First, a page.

• Output to stderr is displayed, one line at a time, in error dialogs (modal or not depending on #946). Maybe ending a line with a literal backslash can get you a two-line dialog. Alternatively use qs --err or something to send the user messages, leaving stderr to be sent to the debugging log if QS was built in debug mode (otherwise ignored entirely).
  • Complicated objects (entire contacts, for instance) are represented by (XML/JSON/YAML). This is a mess for shell scripts to parse, but Ruby/Python/etc. can handle multiline strings in ARGV just fine.
    • Alternatively, place complex objects on stdin (still in some data format), and put in the arguments something like QSContact->q34890fjlsaf (i.e. a multipart-MIME style boundary for where on stdin that object lives—also note the different delimiter, in this case -> instead of :, to indicate "look on stdin for the actual object").

So that's for shell. Totally just a skeleton, feel free to change. For AppleScript it's a lot easier—I'd like to see two things:

  • An overhaul of on get argument count to support fully specifying argument types and number, so I can have an action that is forced to take, e.g. a file in the first pane and text in the third. (Right now 3-pane actions with a file in the first pane are impossible to have at all, and there's some other buginess with 3-pane actions.) Maybe better to call it "on get argument types", to leave backwards compatibility.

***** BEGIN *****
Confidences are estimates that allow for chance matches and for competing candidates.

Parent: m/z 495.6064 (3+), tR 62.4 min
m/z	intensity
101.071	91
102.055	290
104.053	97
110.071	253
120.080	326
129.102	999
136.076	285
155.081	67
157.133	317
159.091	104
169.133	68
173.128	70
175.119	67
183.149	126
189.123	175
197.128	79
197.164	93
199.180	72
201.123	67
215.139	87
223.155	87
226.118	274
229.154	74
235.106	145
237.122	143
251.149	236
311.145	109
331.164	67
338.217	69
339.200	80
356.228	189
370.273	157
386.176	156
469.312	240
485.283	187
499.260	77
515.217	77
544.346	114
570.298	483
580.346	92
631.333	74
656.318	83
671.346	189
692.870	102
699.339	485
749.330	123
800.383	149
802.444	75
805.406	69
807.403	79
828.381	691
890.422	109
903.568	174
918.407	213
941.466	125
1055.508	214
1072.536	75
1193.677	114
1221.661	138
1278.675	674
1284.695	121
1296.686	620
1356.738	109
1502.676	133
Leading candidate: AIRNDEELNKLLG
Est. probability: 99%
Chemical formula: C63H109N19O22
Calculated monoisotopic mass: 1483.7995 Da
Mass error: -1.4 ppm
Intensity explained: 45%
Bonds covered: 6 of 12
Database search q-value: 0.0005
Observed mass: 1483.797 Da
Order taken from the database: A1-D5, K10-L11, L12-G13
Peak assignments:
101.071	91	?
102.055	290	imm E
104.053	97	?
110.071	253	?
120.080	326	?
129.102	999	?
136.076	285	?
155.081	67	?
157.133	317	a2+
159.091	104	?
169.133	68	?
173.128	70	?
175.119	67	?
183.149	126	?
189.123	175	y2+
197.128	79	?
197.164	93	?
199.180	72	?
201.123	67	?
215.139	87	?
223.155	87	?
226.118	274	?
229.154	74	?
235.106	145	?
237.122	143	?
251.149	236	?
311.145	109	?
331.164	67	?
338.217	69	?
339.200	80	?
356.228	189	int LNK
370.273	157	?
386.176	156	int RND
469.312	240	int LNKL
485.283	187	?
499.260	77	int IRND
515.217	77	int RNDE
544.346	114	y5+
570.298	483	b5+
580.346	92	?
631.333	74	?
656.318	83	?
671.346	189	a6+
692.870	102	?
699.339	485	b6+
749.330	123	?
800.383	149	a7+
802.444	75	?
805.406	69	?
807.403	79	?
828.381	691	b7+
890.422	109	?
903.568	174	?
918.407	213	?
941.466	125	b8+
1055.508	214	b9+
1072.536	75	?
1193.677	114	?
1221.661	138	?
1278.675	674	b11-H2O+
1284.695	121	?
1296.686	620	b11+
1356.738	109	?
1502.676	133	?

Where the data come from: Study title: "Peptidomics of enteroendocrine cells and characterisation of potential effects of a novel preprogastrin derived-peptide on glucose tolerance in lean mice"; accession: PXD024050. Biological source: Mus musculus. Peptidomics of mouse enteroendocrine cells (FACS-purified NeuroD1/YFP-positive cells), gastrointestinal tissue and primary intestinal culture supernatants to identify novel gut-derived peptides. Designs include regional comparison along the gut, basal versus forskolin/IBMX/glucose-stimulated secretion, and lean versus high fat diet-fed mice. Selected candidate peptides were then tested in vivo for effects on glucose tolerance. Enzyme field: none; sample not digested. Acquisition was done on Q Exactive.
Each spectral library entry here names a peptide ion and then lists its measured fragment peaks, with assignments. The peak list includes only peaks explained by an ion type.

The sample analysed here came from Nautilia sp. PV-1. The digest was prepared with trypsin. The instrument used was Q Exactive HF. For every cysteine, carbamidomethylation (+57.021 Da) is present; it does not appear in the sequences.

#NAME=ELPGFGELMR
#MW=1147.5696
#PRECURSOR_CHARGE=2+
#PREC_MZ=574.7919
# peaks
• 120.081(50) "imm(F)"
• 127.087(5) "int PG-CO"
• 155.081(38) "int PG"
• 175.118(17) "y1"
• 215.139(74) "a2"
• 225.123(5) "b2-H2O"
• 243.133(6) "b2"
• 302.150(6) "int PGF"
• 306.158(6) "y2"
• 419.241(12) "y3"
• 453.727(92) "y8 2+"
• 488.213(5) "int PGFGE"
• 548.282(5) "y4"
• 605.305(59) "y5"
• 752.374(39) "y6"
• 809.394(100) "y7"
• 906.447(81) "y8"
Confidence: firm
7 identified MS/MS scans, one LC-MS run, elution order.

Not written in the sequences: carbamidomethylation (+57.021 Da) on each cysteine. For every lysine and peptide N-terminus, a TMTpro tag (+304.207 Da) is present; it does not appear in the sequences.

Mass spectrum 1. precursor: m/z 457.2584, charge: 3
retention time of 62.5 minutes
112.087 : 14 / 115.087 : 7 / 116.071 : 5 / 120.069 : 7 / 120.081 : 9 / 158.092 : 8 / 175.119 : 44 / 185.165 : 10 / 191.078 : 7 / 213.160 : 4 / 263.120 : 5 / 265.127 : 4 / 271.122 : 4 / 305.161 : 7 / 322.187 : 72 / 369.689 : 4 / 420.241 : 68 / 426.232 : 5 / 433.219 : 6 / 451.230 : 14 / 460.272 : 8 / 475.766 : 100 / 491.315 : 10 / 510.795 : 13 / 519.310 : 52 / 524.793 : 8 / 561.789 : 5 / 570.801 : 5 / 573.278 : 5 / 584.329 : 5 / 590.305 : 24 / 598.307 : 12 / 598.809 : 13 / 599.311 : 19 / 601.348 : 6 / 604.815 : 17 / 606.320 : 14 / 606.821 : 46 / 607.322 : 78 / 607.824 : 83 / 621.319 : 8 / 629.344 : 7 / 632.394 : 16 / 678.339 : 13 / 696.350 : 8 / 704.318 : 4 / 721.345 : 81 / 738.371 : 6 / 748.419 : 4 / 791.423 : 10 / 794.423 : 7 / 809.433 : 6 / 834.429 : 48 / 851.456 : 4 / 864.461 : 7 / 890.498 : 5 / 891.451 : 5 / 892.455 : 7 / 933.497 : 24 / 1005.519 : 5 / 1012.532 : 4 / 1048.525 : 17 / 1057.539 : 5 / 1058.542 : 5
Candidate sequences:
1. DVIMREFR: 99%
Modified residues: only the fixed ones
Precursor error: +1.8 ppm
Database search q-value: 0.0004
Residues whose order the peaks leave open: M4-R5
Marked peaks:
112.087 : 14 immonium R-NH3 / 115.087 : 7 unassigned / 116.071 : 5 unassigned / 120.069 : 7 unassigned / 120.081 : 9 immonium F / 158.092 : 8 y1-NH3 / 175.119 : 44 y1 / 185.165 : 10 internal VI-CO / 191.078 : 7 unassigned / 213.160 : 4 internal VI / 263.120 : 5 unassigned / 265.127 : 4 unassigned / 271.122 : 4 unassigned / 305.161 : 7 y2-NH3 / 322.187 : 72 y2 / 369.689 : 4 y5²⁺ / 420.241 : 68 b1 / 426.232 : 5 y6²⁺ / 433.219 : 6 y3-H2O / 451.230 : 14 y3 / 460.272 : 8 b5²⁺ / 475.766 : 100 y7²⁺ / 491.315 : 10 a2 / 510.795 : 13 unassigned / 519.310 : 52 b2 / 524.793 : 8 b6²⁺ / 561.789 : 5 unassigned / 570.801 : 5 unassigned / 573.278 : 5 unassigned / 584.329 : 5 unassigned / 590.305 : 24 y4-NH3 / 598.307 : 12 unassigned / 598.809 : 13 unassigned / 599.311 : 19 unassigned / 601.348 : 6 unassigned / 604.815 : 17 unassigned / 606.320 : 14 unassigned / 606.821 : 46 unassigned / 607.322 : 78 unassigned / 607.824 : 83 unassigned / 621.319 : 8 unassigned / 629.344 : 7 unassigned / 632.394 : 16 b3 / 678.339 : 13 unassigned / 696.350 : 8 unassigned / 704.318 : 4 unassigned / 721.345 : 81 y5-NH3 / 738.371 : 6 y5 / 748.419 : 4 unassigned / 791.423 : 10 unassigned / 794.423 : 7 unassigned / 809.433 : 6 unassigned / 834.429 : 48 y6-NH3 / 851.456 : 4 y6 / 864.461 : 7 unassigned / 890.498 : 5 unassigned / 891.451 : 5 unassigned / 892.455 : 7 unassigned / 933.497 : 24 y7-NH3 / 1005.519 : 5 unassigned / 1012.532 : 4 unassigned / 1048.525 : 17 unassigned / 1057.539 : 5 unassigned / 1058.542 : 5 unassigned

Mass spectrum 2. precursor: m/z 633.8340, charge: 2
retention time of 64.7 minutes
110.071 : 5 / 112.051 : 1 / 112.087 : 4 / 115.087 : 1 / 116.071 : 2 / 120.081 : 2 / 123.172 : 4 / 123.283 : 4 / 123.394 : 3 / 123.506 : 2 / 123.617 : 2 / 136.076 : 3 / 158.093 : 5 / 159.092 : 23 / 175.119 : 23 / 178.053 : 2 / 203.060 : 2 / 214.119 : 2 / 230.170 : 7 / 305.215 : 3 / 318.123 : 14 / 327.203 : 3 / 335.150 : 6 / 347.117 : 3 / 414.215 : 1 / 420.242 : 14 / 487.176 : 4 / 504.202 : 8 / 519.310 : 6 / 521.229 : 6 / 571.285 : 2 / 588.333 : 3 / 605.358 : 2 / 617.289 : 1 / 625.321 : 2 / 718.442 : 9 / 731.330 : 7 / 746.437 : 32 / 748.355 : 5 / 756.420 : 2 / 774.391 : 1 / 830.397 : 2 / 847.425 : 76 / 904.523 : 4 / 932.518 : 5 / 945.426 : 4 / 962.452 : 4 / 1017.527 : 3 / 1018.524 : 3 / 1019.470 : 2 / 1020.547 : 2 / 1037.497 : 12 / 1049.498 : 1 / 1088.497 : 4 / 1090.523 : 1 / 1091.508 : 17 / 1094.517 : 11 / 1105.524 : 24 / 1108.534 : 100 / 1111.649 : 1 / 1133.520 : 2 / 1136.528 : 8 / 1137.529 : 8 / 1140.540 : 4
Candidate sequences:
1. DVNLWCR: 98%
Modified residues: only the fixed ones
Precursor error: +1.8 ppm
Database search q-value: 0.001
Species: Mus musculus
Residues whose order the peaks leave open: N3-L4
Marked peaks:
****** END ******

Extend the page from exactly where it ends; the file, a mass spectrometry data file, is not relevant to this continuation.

• Similarly the function that actually runs might want to be called "on process objects", leaving "on open" and "on process text" free for legacy actions.
    • Comma-tricked objects can thankfully be passed directly as native AppleScript arrays, so you can spend a lot less time parsing input.
  • Some extra commands inside tell application "Quicksilver" blocks for error and informational messages, and preferably the ability to silently run other QS actions (with something like tell application "Quicksilver" to run action "Name" with object <obj> [indirect object <obj>]). It'd be neat to be able to do this via qs, as well, with something like qs (filename) --action (action name) [--indirect (text-or-file)].